Annual leave ‘pay coup’ could backfire for some regular casuals’

Annual leave ‘pay coup’ could backfire for some regular casuals’

A landmark court ruling that granted ‘regular casuals’ annual leave benefits is a major win for many ‘gig workers’, with those in retail, hospitality and healthcare, which accounted for over half of all casuals in 2018, among the biggest beneficiaries.

However, what should be a cause for celebration by many of the country’s 289,000 workers engaged by the healthcare sector over the past four years – especially those working in the demand-driven NDIS sector – could end up delivering more sinister implications than anyone, least of all the high court anticipated.

Jason Cartwright CEO of one of the biggest recruiters of healthcare workers, Healthcare Australia suggested that the new ruling, regarded by many as a ‘double-dipping’, could lead to fewer nurses on wards which could compromise patient care and lead to longer waiting list delays.

But it’s not just healthcare workers likely to be caught in the crosshairs of the court ruling. The Australian Chamber of Commerce and Industry claims that the decision could force some small businesses to close – and subsequently create thousands of job losses.

Double-dipping unnecessary

Employers argue that the granting of annual leave is unnecessary given that there’s already a 25 percent casual loading to offset permanent employee entitlements. Despite it being ‘casual’, employers also argue that paying annual leave is unwarranted given the overt predictability of casual work – with most casuals working on a regular ongoing basis.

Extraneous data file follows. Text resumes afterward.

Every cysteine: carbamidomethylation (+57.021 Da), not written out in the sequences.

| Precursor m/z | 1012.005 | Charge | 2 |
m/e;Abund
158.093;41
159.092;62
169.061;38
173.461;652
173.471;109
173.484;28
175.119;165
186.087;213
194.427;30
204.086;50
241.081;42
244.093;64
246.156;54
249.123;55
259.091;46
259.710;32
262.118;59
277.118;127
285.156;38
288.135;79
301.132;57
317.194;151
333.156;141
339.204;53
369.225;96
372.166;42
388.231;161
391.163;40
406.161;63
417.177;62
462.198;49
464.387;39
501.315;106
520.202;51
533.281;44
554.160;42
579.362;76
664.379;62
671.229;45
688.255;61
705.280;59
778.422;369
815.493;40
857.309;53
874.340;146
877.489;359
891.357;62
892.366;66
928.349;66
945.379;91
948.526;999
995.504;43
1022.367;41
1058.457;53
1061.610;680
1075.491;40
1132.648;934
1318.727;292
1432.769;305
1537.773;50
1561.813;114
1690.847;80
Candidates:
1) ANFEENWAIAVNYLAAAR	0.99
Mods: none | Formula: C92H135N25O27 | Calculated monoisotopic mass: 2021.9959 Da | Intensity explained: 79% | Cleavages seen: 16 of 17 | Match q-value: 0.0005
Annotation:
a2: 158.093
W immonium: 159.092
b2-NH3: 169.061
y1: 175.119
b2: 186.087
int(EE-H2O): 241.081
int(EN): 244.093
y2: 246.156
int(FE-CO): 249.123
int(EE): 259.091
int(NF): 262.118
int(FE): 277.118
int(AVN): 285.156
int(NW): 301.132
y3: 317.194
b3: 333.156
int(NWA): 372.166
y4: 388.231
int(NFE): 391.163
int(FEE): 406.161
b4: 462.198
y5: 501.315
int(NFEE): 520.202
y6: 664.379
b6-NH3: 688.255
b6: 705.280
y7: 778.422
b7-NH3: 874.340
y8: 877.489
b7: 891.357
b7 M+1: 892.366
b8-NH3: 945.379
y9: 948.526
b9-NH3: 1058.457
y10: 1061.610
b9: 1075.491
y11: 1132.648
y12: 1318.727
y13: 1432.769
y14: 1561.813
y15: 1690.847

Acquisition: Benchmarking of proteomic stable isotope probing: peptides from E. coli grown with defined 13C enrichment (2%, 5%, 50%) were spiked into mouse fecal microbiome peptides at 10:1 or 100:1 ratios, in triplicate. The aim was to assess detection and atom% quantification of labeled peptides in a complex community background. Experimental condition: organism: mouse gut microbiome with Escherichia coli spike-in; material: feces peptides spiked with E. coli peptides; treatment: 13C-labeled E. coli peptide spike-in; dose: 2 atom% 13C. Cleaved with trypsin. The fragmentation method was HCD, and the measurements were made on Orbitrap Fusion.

Cartwright claims that the prospect of having to pay ‘regular casuals’ annual leave could force hospitals and aged care centres to cut rostered casuals or ‘run short’. Such an outcome would only add uncertainty to the 25 percent of the sector’s workers, who as casuals, end up working on predictable rosters.

Based on Australian Industry Group estimates, the court decision will affect up to 85 percent of all casuals in the economy, and leave employers with a backpay bill of up to $8 billion. Backpay aside, businesses could also face potential penalties for not paying annual leave, even though a higher casual rate is paid on lieu of leave.

Despite fears of it fuelling greater uncertainty and insecurity amongst casual employees, the Australian Council of Trade Unions has warned the Morrison government to ‘step-back’ from any business efforts to have the court decision overturned.

 

 

 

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